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Obesity Surgery

, Volume 28, Issue 8, pp 2550–2559 | Cite as

The Effect of Bariatric Surgery on Patients with HIV Infection: a Literature Review

  • Khalid Akbari
  • Robin Som
  • Marianne Sampson
  • Syed Hussain Abbas
  • James Ramus
  • Greg Jones
Review Article

Abstract

Obesity among human immunodeficiency virus (HIV)-infected individuals is on the rise. Bariatric procedures such as Roux-en-Y gastric bypass (RYGB) and sleeve gastrectomy (SG) alter the GI tract. Whether this alteration has any impact on the absorption of highly active antiretroviral therapy (HAART), thus affecting HIV disease markers such as CD4 cell count or viral load (VL), is not yet known. We conducted this review to look into the outcomes of bariatric surgery procedures, RYGB, SG and adjustable gastric band (AGB) and its effects on the CD4 cell counts and VL and HAART therapy. A literature search was conducted between January and April 2017, by two independent reviewers, using Pubmed and Google Scholar. The terms ‘bariatric surgery and HIV’, ‘obesity surgery and HIV’, ‘gastric bypass surgery and HIV’, ‘sleeve gastrectomy and HIV’ and ‘gastric band and HIV’ were used to retrieve available research. Of the 49 papers reviewed, only 12 reported the outcomes of patients with HIV undergoing bariatric surgery and were therefore included in this review. Six papers assessed patients undergoing RYGB only (N = 18), 3 papers reported on SG only (N = 18) and 3 papers reported on case mix, including 7 cases of RYGB, 4 cases of SG and 11 cases of AGB. Data is limited; however, based on the available data, bariatric surgery is safe in HIV-infected individuals and does not have any adverse impact on HIV disease progress. Additionally, there was no difference in HIV-related outcomes between SG and RYGB.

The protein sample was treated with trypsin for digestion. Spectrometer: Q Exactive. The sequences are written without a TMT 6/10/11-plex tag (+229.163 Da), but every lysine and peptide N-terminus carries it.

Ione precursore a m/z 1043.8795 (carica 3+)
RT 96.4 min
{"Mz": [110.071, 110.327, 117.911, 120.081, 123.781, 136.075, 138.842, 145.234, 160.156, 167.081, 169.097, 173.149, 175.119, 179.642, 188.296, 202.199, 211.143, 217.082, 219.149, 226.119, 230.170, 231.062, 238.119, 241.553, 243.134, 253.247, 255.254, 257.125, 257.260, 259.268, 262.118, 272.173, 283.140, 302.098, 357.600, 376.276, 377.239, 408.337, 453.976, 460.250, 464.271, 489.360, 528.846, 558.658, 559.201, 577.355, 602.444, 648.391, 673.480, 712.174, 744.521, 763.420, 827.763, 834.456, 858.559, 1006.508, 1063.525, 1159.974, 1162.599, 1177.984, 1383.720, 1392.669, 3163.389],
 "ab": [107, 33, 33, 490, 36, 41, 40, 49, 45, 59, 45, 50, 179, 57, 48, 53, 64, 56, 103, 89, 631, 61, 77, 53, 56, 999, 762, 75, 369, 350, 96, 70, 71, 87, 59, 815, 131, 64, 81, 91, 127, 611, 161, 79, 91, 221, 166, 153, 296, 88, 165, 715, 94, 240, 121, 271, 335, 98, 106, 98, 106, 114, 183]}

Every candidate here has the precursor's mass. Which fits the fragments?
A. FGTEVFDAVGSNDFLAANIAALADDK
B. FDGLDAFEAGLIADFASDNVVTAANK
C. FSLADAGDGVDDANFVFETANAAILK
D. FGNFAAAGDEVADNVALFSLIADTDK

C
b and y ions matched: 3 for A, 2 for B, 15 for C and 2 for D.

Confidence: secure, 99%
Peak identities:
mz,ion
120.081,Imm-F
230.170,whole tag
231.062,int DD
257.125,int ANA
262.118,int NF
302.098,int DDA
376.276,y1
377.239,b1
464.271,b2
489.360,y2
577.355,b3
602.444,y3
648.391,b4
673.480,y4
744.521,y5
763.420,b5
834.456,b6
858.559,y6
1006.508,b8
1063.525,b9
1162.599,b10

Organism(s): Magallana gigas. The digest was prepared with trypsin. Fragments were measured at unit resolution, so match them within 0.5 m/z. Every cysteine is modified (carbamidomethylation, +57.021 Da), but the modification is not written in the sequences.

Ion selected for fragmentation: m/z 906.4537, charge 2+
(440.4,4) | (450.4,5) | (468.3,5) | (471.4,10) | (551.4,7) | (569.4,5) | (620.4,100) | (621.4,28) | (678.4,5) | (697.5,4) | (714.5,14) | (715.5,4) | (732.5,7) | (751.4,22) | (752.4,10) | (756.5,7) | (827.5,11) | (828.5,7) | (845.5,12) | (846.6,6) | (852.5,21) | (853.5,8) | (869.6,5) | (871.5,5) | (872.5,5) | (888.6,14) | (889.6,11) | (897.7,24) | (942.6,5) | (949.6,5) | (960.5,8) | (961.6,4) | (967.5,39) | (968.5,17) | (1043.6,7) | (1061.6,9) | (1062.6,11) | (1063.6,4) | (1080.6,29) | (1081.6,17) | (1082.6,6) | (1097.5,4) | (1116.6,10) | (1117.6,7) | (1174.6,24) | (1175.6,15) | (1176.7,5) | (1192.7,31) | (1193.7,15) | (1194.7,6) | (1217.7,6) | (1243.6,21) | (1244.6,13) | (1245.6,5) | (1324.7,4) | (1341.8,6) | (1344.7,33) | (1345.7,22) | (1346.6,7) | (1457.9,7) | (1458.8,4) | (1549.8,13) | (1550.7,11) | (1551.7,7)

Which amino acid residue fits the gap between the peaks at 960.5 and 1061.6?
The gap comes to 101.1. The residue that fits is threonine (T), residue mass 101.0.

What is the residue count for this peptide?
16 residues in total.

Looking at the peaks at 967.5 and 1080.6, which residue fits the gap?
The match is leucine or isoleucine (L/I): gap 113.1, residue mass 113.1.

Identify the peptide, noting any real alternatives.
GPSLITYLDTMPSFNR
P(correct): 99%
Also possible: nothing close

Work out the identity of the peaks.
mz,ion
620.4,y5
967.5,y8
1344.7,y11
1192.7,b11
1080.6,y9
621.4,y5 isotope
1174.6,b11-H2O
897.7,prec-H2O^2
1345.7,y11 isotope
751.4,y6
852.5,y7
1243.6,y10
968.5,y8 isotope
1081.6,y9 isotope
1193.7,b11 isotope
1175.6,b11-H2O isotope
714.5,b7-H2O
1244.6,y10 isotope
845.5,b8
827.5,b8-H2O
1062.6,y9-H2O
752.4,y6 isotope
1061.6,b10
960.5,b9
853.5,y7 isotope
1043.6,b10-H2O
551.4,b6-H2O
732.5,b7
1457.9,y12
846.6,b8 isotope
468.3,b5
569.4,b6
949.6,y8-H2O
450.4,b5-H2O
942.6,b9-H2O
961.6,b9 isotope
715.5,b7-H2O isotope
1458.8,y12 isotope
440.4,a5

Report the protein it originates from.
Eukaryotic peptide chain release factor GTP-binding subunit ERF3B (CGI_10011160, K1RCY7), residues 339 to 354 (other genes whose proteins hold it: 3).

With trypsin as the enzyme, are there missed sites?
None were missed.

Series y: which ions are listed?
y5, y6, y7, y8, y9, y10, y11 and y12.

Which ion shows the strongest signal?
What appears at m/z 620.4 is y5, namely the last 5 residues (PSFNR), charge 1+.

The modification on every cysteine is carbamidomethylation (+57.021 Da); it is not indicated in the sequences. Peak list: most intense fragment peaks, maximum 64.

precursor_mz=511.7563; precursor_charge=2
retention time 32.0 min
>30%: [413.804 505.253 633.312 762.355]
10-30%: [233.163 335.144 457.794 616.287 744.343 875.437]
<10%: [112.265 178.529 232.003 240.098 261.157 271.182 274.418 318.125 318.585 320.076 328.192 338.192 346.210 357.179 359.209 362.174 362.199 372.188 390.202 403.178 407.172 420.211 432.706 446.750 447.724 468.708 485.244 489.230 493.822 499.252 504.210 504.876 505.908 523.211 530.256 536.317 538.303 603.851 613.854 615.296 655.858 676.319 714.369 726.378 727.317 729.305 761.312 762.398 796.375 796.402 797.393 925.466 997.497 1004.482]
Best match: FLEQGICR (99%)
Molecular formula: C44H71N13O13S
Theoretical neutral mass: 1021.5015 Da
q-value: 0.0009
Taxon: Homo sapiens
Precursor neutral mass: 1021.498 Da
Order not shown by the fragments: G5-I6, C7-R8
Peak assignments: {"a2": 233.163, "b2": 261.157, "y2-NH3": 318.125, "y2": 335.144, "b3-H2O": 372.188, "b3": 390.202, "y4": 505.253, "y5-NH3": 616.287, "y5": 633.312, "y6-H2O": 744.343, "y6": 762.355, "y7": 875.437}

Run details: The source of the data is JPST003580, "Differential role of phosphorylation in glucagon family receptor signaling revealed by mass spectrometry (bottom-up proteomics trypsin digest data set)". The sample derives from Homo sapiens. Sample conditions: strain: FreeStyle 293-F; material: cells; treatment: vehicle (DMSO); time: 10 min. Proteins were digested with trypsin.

Keywords

Obesity in HIV Bariatric surgery in HIV Bariatric outcomes in HIV Roux-en-Y bypass in HIV Sleeve gastrectomy in HIV Gastric band in HIV Bariatric surgery safety in HIV 

Notes

Compliance with Ethical Standards

Formal consent and ethical approval is not required for this type of study.

Conflict of Interest

The authors declare that they have no conflict of interest.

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Copyright information

© Springer Science+Business Media, LLC, part of Springer Nature 2018

Authors and Affiliations

  1. 1.Oxford School of SurgeryRoyal Berkshire HospitalReadingUK
  2. 2.Department of Upper GI and Minimal Access SurgeryKing’s College HospitalLondonUK
  3. 3.Royal Berkshire HospitalReadingUK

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